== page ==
Econ Mom clashes fairly badly with Mrs. Phadke many times.
Whenever I meet with my innocent (read non-economist) homemaker neighbors, there is almost always the discussion on Mehengai. “Such inflation, I tell you. Everything is totally unaffordable. And this Government is not even doing much about it. Where are the Acchhe Din, tell me!” This last, rather aggressive question, is normally directed towards me, with that look in the eye that it is my personal mistake that inflation is so high and the acche din are nowhere in sight.
“Errr, well, you know, currently inflation levels are actually technically not that high,” I begin diffidently only to be drowned in various tones of indignant protests.
“But Dal is soooooooooo expensive. Soap, oil, mobile services…everything is expensive. The maids are constantly asking for a raise. And this Prem Sagar grocer will be the death of me. Everything is sooo expensive.” That’s Mrs. Joshi, who stays in my building and has got extremely set and often err..wrong opinions on what is wrong with the world in general and with me in particular.
I squirm uncomfortably but continue, in what I hope is a calming voice I adopt in the classroom. “Yes, but being expensive and being inflated are two different things, you know. And while the Government can and ought to take steps on this, inflation control is more of a central banking thing, you know…”
My problem is that Econ Mom looks at inflation rather technically and dispassionately and clinically. She knows that CPI is doing ok and WPI is in the negative zone.
Of course, such is not the case with Mrs. Phadke. When the delivery boy from the aforementioned Prem Sagar comes home with the grocery and the unavoidable bills, I too don on the tone that would put Mrs. Joshi to shame to grumble, “Such inflation! This grocer will be the death of me. Where are the Acche Din gone…”
Econ Mom doesn’t like subsidies. It’s not that Econ Mom is heartless, but she is analytical. With limited funds to spend on unlimited infrastructural wants, Econ Mom can never quite fathom how subsidies can be prioritized. But my Gods know that Mrs. Phadke is not quite averse to the thing. When I read recently about the Government now mulling over compulsorily doing away with the LPG subsidy, Econ Mom quietly appreciated the thought. Mrs. Phadke simply shuddered.
Econ Mom is quite the cool customer. She is market oriented, has opinions on Sensex movements and hates controls on anyone and anything. Mrs. Phadke is welfare oriented, buys gold and doesn’t mind controls, so long as they are on others.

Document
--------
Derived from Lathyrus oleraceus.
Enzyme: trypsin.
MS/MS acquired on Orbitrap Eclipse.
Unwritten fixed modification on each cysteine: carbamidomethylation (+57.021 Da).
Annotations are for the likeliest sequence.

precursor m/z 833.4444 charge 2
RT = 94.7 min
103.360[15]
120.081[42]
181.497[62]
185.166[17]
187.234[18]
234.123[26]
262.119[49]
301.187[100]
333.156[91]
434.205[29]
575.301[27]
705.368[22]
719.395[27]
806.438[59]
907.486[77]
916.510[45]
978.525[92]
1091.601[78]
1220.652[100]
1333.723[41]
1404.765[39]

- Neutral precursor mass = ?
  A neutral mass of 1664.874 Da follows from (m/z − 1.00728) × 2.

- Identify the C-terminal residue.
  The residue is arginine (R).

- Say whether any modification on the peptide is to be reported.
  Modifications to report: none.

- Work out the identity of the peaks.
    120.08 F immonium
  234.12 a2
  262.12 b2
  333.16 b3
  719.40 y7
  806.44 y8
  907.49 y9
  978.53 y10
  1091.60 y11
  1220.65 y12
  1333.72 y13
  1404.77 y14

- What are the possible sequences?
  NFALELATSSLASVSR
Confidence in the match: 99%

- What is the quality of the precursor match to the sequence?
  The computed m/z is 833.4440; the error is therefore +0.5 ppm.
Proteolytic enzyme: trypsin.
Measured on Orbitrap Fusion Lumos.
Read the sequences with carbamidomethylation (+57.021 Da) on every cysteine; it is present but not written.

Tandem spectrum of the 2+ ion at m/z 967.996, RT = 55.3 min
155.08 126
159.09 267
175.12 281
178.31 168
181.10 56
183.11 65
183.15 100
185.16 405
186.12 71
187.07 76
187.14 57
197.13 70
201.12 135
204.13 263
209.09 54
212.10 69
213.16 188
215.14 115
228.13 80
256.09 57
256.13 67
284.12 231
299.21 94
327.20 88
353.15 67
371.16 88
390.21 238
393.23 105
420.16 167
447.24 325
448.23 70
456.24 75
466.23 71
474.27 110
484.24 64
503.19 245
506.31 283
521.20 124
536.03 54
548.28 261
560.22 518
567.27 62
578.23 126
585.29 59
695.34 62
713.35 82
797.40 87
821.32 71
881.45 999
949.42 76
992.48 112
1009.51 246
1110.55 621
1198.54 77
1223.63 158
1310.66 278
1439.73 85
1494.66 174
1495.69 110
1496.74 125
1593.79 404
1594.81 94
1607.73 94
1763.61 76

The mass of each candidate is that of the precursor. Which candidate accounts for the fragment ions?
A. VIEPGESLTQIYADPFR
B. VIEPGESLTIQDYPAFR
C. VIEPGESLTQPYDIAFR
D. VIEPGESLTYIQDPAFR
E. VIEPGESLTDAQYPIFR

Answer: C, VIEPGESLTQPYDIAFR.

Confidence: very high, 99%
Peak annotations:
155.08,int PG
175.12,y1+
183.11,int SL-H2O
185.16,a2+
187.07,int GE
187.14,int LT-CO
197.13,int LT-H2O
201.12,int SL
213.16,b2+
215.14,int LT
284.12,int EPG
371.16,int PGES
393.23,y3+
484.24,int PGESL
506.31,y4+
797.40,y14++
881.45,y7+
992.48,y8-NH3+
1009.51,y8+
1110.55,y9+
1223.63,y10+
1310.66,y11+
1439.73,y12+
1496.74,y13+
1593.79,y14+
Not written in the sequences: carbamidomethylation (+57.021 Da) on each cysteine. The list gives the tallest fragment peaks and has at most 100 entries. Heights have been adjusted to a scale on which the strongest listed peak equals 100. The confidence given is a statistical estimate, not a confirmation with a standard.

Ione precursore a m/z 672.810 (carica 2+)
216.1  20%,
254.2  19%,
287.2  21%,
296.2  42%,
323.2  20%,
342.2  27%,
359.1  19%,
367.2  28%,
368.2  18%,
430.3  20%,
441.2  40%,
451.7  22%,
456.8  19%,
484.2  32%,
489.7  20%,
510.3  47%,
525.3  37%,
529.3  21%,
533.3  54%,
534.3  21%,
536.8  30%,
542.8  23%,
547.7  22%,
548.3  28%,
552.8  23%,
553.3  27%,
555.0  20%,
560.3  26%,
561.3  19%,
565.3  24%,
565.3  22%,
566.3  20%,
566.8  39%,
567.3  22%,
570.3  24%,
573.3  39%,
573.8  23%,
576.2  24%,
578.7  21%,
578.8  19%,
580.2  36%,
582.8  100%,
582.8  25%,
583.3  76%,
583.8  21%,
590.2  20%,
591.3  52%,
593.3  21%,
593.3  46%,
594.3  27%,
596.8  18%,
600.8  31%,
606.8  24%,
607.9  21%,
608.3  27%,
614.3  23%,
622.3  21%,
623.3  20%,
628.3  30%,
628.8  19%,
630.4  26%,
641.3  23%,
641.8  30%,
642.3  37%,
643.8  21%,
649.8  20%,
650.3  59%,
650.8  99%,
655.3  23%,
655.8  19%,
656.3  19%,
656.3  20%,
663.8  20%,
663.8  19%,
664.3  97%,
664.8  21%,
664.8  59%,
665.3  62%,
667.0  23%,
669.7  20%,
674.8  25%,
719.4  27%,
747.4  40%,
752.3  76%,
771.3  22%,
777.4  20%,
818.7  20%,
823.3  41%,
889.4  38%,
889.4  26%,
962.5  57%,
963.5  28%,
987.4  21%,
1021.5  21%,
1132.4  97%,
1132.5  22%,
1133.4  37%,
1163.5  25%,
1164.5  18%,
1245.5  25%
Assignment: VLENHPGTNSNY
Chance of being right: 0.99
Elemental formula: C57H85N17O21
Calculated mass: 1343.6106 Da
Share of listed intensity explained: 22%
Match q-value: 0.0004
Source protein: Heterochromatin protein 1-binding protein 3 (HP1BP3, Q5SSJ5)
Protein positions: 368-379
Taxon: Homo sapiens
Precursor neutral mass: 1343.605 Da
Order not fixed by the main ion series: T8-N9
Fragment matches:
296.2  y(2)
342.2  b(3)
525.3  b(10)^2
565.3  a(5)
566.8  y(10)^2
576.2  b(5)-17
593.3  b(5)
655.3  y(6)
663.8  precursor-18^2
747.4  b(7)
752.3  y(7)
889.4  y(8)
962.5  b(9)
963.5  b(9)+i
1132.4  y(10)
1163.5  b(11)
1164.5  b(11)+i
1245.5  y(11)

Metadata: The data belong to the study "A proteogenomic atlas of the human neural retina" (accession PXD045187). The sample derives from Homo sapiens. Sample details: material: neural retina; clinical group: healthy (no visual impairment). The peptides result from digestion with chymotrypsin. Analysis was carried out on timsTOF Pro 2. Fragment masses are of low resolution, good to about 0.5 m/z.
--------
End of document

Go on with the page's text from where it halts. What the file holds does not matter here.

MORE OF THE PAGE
There was a fun encounter between the two, interestingly, at the local cinema. Hubby suddenly got us tickets for Spectre as a surprise and there we were in the theatre, waiting for Daniel Craig to floor us with some terrific action sequences. All three of us are huge Bond fans and hence had been following the progress of Spectre quite actively.
When the Sanskaari Bond trolls started after the Censor Board put in its say, I had a lot of fun and was laughing with glee at the different things people were putting up on the Sanskaari Bond. And when Econ Mom read that Bond asks for M’s Aashirwad before starting off on a new mission, she couldn’t stop laughing. Wicked! The troll attack on the Censor Board’s action seemed to be the best form of protest to Econ mom. When humor wounds, it can wound big time. The name’s humor. Black humor.
As we settled in our seats, however, I got a bit, just that teeny weeny bit, anxious. That’s Mrs. Phadke, of course. While Lil One is now 12, coming to the theatre for a Bond film with no remote control in my hand was causing me quite the jitters. You don’t want those questions being asked in front of 35 other strangers looking at you amusedly, tittering at your awkward hushings of the indignant and i-want-to-know-right-now queries. Sigh!
But then, Mrs. Phadke remembered the Censor Board. Heehee! And Sanskaari Bond suddenly didn’t seem wicked anymore. He just seemed perfect! I tell you, had he actually taken M’s Ashirwad by touching her photo-frame hanging in his living room, Mrs. Phadke wouldn’t have minded then! Econ Mom did whisper quietly, “Hypocrite!” into my ear but Mrs. Phadke happily dug some more into her popcorn tub, content to be watching Bond with her family. Thank God for the Sanskaari Bond!